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What inflamed a nerve after a discectomy?

rolorrolo Posts: 52
edited 06/11/2012 - 7:30 AM in Back Surgery and Neck Surgery
I have a few other posts floating around but one thing I haven't found out yet is this....after a discectomy, where a disk is no longer pressurizing the nerve, what gets inflamed and pushes on the nerve and causes the similar pains we had before surgery?
I keep hearing that nerve flare ups are normal, but if the disc is gone, what is pushing on the nerve? What is inflamed? I have read you need nerve irritation AND pressure to cause the sciatic pain, if that's true - what is pushing on the nerve after surgery?
Thanks in advance for helping me try to understand this, it's really confusing me and making me think pain is coming from a re herniated disc.



  • Another way to phrase it... if my disc has been fixed and is no longer compressing the nerve (like right now) - then why do I get sciatic pain when I sit down and COMPRESS the spine? What is moving or compressing when I compress my spine by sitting that is making the nerve get compressed again and thus shooting pain down my leg?
  • If the nerve root is inflammed (all puffed up and bigger)it's possible that a structure (within it's normal parameters) in the spine is compressing it more than usual when moving. Looking at an axil view mri, you cab see,..that space is pretty small (foramen). Just a theory.

    Maybe I'm in denial too! LOL!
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  • Could it be scar tissue pressing on that nerve? I've heard some other people have that problem after lumbar surgery. Or maybe I'm just ignorant and talking to hear my head rattle.

  • I'm so sorry. The same thing happened to me. For almost 3 weeks post-op I felt wonderful. Absolutely wonderful. And then the pain came back overnight, exactly as it was before I had the surgery.


    First of all, and I didn't know this until I joined Spine Health, during the operation your nerves are bathed in a steroid. There is a lot of manipulation going on in there while the doctor is working. Everything that is in the way gets moved or lifted or pushed aside, which makes the nerves very very mad. They put the steroid in there to reduce nerve inflammation and irritation. This wonderful, wonderful steroid tends to wear off in approximately 2-3 weeks. That is why many of us who experienced immediate pain relief after surgery find that after 2-3 weeks they are suddenly in pain again.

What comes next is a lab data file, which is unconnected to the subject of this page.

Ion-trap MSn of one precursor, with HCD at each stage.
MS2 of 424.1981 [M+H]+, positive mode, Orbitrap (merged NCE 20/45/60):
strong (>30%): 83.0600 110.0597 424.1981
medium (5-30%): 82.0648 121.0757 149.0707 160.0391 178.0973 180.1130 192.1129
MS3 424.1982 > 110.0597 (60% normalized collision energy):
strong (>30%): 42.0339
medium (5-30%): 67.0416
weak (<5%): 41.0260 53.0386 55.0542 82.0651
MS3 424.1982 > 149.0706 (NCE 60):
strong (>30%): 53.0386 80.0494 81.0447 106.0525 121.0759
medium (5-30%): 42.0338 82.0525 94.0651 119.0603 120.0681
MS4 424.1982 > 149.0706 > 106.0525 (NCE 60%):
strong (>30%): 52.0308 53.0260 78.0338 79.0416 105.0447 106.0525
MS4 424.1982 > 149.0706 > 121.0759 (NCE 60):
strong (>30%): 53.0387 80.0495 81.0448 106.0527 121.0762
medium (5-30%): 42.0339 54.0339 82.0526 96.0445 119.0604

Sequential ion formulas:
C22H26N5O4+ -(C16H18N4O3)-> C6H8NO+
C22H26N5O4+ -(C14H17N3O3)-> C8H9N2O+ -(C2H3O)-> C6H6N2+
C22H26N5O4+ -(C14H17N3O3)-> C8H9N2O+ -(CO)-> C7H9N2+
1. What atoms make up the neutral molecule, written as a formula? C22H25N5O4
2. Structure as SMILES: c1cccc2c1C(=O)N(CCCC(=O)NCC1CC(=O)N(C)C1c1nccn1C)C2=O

Secondly, your nerve was compressed for a while. At least from the time you first experienced pain from the herniation until it was removed, which for most people is many months if not years. You feel the same, or similar pain because that nerve is trying to heal itself and repair the damage that was done from the actual material that was pushing on it. The nerve needs time to heal after all that compression. Sometimes its a few months, sometimes a year or more.

    Third, there doesn't necessarily have to be anything actually touching the nerve to create pressure, and thus pain. There is a hole (foramen) that the nerve travels through. The hole is a fixed size (different for every person). If the nerve is inflamed and irritated (larger than normal) it displaces the fluid giving the nerve less room than normal, possibly creating pressure. Some positions put more pressure on the whole area, which is why you might feel more pain when you move/sit a certain way.

    Fourth, this is your second surgery on the same area. You could have a buildup of scar tissue that is either directly pressing on the nerve, or giving the nerve less room within the foramen as in the above scenario, putting indirect pressure on your nerve.


    Since you're only 3 weeks out, they may tell you to rest and give it more time. They might give you a steroid dose pack (oral steroid) to reduce inflammation and irritation, or some other kind of pain relief medication. My first dose pack did nothing for me (6 days) but I'm on a second one now (12 days) and I am feeling almost no pain right now.

    A post-op MRI would put your mind at ease--either proving that there is something physical pressing on the nerve, or proving that there isn't and it's just residual inflammation/irritation/normal healing process of the nerves. The trick is persuading your doctor to order one. My doctor got me one right away, but various doctors/insurance companies may make you wait a while.

    I hope this was helpful. Good luck, don't give up hope.
  • It was helpful - but I already replied saying what my Doc said ;)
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  • marksinpainmarksinpain Posts: 41
    edited 10/01/2016 - 1:23 AM
    @jeq1977 This is an old post, so you may no longer be a part of this forum, but I just wanted to thank you for alleviating some of my fears.  I'm three weeks out from a microdiscetomy and am suffering the return of my symptoms.  I've been terrified that I've suffered a new prolapse, but your post helped me understand that this may not necessarily be the case.  THANK YOU.
    Easter 2013 : Onset of sciatic pain.
    Sep 2016 : L5-S1 minimally invasive microdiscectomy.  Pain returns in full 10 days after surgery.
    Oct 2016 : MRI rules out a re-herniation. 
    Oct 2016 : ESI (cortisone and nerve block).  Increased Sciatic Pain from 2 days afterwards.
  • LizLiz Posts: 8,835

    This is an old discussion created by a member no longer on the forum so I am closing it.

    You can search for articles on this subject or I suggest you create a new discussion

    Liz, Spine-health Moderator

    Spinal stenosis since 1995
    Lumber decompression surgery S1 L5-L3[1996]
    Cervical stenosis, so far avoided surgery
This discussion has been closed.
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